President Barack Obama has condemned suspected Russian interference in the November’s US election and vowed to strike back.
Mr Obama has told NPR News: “I think there is no doubt that when any foreign government tries to impact the integrity of our elections … we need to take action.”
“And we will — at a time and place of our own choosing.
“Some of it may be explicit and publicised; some of it may not be.”
His comments are the clearest indication to date that whatever response the US is planning has not yet occurred.
And according to University of Melbourne’s US Election Watch editor James Cahill incoming president Donald Trump is unlikely to act when he takes office on January 20, leaving any response up to President Obama.
“He’s only got so much time that he is going to do something that will show Russia there’s a cost for you doing this,” Mr Cahill told The New Daily.
“He said that a time of our choosing, in a way that may be public or not, that something is coming.”
Mr Cahill said America’s response would be subtle and something it could deny, suggesting it could be a cyber attack.
“I don’t believe he would move military assets, I don’t believe he’s going to do anything antagonistic along the western-eastern European divide, but something in the cyber realm of power grids or communication systems,” he said.
“I think it would be something he would want to be able to have deniability as opposed to something saying: ‘Yes we just did that to you’.
“Because that could be interpreted as an act of war if you admit you really did something like that.”
Mr Obama – who has five weeks left in office – said some of the response may be classified, but other parts may be public.
US intelligence officials earlier concluded that hackers working for Russia hacked into the Democratic National Committee’s computer network, and the private email of John Podesta, Democratic presidential nominee Hillary Clinton’s top adviser.
And White House spokesman Josh Earnest on Thursday (US time) went further, suggesting that Russian President Vladimir Putin was personally involved in the hack.
Obama cautious not to blame Putin
Mr Obama, however, was careful not to imply that Russia’s goal was to ensure Mr Trump won the election, and declined to point a finger at President Putin.
“There are still a whole range of assessments taking place among the agencies,” he told National Public Radio, referring to his order for US intelligence agencies to conduct a full review of the email hacking.
He said he had spoken directly to Mr Putin about his feelings towards the hacking.
Mr Obama said his goal was to have a definitive White House report on Russia’s motive handed down before President-elect Trump took office on January 20.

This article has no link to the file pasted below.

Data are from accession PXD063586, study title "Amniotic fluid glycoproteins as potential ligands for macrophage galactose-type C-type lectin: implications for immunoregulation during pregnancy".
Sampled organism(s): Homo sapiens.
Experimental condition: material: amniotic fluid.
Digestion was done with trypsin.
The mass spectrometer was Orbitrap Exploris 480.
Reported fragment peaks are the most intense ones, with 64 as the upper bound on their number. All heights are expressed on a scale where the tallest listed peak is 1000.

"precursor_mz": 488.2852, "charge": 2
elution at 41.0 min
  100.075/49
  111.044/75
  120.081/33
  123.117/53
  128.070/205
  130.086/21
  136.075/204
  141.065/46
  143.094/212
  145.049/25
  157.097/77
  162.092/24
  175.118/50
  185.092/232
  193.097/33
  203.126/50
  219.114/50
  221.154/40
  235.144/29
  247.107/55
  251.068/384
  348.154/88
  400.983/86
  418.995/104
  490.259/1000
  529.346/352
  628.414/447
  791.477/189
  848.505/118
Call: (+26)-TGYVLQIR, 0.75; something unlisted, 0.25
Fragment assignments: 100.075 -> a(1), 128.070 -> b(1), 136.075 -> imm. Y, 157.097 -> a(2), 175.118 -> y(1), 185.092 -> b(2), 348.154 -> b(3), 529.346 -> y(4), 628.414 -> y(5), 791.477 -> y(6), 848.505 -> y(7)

“And so when I receive a final report, you know, we’ll be able to, I think, give us a comprehensive and best guess as to those motivations,” he said.
“But that does not in any way, I think, detract from the basic point that everyone during the election perceived accurately — that in fact what the Russian hack had done was create more problems for the Clinton campaign than it had for the Trump campaign.
“There’s no doubt that it contributed to an atmosphere in which the only focus for weeks at a time, months at a time were Hillary’s emails, the Clinton Foundation, political gossip surrounding the DNC.”
Trump’s perplexing stance on Russia
Mr Obama also questioned how the Republican Party and Mr Trump could dismiss intelligence assessments tying the DNC and Mr Podesta hacks to Russia.
“The irony of all this, of course, is that for most of my presidency, there’s been a pretty sizeable wing of the Republican Party that has consistently criticised me for not being tough enough on Russia,” he said.
“Some of those folks during the campaign endorsed Donald Trump, despite the fact that a central tenet of his foreign policy was we shouldn’t be so tough on Russia.
“And that kind of inconsistency I think makes it appear, at least, that their particular position on Russia on any given day depends on what’s politically expedient.”
The president referenced a recent poll that found Republican voters’ views on Mr Putin changed before and after the 2016 presidential election.
“This is somebody, the former head of the KGB, who is responsible for crushing democracy in Russia, muzzling the press, throwing political dissidents in jail, countering American efforts to expand freedom at every turn; is currently making decisions that’s leading to a slaughter in Syria,” he said.
“A big chunk of the Republican Party, which prided itself during the Reagan era and for decades that followed as being the bulwark against Russian influence, now suddenly is embracing him.”